There’s no time in recent memory when social disparities haven’t been reflected in disparities of risk for disease, delayed diagnosis, poor-quality care, and premature death or disability. In the United States, racism remains a ranking driver of such disparities; those disparities widen as new tools to prevent and treat disease are made available to some and not to others. COVID-19 serves as the latest object lesson in this regard, within this nation and across the globe.
It’s a well-known fact that many forces leading to health disparities, racism among them, are concentrated beyond the walls of medical institutions. Teaching hospitals share three main goals: to care for the sick and injured, to train each generation to provide quality care, and to generate the knowledge to improve care and develop and test therapies that might prevent illness and improve health — and save lives already imperiled. But hospitals like Brigham and Women’s have an important role to play in addressing social pathologies, too.
Partners In Health, a Boston-based charity, has a similar mission, providing medical care to those who might otherwise not receive it. Twenty years ago, hospital and charity joined forces to establish, at the Brigham, a training and research unit called the Division of Global Health Equity. Its residency program in internal medicine and global health equity, accredited by the American Board of Internal Medicine, was the nation’s first and has since been followed by programs in many teaching hospitals and professions, including nursing, surgery, obstetrics and gynecology, pediatrics, and palliative care.
The objective of these efforts is to provide better care to more people, and if much of our research is focused on racism, it’s because over a century of research has shown racism to be implicated in poor health outcomes — within hospitals and outside them, in cities and towns, and in pretty much every county or country in which we’ve done research. Evidence shows that racism, especially anti-Black racism, kills, and not only with bullets: Denial of essential goods and services can also kill. And because we tend to patients of every description, we know that racism ruins our ability to provide excellent care for all, just as its corrosive effects damage our professional communities from within.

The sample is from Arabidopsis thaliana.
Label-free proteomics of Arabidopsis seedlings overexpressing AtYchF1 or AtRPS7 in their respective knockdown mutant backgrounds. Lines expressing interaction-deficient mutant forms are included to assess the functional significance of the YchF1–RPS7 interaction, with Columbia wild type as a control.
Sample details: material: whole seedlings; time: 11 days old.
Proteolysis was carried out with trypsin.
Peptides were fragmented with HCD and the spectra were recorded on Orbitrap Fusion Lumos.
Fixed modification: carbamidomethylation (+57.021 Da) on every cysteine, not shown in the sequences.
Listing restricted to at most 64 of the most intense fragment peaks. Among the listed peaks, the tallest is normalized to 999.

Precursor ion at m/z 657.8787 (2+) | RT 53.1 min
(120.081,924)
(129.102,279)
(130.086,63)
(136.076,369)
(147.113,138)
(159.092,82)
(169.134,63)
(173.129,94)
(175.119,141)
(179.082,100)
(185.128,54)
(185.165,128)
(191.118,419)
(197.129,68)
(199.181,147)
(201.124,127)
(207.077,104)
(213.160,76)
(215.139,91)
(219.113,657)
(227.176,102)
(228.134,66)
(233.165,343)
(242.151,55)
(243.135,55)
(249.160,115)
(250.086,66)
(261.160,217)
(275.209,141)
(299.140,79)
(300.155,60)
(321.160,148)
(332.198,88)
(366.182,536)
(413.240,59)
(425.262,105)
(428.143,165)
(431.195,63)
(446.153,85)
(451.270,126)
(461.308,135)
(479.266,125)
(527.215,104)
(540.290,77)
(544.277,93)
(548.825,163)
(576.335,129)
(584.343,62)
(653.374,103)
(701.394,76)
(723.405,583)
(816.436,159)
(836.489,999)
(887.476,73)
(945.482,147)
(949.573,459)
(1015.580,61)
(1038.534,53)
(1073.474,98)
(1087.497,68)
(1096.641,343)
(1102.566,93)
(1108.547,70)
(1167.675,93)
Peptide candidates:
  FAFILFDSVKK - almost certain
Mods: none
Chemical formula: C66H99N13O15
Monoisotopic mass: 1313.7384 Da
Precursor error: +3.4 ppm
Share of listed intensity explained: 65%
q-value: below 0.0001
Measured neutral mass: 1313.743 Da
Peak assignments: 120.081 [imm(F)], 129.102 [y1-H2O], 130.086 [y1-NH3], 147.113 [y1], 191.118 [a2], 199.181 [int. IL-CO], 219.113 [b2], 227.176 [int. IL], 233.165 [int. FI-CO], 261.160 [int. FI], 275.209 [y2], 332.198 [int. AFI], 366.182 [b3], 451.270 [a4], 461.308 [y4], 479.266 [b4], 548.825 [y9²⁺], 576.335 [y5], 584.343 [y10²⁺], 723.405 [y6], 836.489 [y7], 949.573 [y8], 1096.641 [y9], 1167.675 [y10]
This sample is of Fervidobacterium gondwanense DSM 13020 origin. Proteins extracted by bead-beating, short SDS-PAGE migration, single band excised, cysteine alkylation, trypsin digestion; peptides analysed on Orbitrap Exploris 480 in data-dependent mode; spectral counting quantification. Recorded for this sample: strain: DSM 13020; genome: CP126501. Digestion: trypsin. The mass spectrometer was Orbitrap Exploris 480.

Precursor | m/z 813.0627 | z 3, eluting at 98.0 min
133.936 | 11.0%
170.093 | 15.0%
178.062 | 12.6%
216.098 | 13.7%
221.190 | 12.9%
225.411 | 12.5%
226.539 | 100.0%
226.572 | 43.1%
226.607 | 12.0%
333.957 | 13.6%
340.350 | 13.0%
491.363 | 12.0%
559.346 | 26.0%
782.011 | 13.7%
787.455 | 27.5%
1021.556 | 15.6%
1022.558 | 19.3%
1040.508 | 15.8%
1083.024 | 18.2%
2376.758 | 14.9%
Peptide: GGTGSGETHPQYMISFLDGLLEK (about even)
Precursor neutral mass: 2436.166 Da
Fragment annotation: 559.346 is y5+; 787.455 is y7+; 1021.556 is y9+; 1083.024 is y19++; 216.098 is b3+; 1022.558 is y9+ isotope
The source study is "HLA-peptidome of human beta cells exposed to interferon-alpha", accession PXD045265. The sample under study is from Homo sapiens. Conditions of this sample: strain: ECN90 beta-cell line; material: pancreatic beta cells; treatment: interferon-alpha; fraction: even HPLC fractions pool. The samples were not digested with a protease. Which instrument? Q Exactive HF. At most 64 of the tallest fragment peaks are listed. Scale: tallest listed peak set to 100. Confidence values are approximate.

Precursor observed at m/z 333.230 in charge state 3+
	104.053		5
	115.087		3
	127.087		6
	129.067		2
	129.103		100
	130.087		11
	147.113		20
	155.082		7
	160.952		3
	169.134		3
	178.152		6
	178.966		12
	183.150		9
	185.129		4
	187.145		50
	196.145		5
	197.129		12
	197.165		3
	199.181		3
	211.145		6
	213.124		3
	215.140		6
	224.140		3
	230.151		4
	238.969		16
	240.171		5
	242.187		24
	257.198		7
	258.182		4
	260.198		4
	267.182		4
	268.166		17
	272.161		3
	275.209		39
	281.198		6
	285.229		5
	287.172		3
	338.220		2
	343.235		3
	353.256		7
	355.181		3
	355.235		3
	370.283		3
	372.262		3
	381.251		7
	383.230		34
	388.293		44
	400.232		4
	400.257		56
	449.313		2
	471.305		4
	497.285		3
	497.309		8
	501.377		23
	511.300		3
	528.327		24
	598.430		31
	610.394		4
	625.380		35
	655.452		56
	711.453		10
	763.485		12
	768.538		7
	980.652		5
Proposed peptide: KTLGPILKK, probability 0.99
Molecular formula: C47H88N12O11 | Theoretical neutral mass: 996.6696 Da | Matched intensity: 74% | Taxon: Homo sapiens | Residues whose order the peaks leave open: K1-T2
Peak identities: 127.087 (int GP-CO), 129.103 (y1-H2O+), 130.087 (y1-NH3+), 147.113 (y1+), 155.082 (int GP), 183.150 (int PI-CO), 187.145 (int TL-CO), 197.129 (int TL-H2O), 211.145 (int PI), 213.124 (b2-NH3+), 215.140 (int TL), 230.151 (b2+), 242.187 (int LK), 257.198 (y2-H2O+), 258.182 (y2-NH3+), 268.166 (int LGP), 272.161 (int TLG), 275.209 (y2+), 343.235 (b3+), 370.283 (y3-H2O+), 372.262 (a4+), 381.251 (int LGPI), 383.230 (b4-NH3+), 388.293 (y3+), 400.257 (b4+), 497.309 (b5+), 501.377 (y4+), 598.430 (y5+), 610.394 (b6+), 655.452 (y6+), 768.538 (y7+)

It’s in everyone’s interest that clinical medicine, training, and research be antiracist, and this tardy epiphany has spread throughout academic medical centers. So imagine our dismay when we learned that two of our former trainees and current colleagues — Dr. Michelle Morse and Dr. Bram Wispelwey, both graduates of the residency program —were recently singled out by a group of self-described white nationalists who protested in front of the Brigham with a banner claiming “B&W Hospital Kills Whites.” The protesters gathered in front of the entrance to the oldest part of the Brigham, doors through which our colleagues have for years walked in order to see patients, teach students from Harvard Medical School, and make medicine matter to those who need it most. Over the past decade, Morse and Wispelwey, in particular, put heart and soul into addressing deficiencies in the medical system in the United States and medical systems around the world.
A leaflet accused Morse and Wispelwey of being the authors of “preferential health care treatment policies for non-white patients,” putting them “ahead of the line for life-saving treatments despite being entirely less qualified for them.” In their attempts to whip up resentment against what they call “a blatant Anti-White genocidal policy fueled by the same line of thought as Critical Race Theory,” the white-supremacist demonstrators unveiled their values, which could not be farther from ours.